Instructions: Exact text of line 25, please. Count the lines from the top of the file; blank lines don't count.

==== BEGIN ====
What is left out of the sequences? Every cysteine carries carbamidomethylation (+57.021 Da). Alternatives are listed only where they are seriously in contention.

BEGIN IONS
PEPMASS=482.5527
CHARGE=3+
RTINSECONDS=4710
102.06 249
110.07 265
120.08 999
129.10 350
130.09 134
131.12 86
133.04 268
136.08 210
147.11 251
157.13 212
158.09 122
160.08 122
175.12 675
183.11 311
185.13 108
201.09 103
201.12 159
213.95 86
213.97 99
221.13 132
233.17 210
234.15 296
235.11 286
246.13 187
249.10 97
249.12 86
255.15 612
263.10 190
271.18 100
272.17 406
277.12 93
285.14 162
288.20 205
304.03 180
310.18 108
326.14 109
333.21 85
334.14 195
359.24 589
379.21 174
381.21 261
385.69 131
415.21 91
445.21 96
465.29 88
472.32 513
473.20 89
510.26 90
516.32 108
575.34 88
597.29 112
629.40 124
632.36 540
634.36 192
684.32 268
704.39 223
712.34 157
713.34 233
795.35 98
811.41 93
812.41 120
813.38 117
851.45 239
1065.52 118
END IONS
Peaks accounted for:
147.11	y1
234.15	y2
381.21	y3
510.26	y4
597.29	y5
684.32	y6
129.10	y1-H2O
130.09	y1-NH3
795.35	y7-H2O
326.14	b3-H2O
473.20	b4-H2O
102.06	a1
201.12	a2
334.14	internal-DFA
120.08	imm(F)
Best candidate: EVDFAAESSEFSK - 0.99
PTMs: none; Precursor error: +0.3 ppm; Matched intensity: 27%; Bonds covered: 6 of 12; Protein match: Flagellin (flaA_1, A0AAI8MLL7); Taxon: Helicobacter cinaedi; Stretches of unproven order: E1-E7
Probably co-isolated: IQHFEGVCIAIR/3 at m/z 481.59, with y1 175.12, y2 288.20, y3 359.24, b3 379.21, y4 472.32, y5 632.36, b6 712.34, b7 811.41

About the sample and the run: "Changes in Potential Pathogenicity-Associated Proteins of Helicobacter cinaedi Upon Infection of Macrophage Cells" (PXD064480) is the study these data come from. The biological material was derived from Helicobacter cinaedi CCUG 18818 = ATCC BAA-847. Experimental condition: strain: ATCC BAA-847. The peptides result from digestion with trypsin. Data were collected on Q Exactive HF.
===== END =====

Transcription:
221.13 132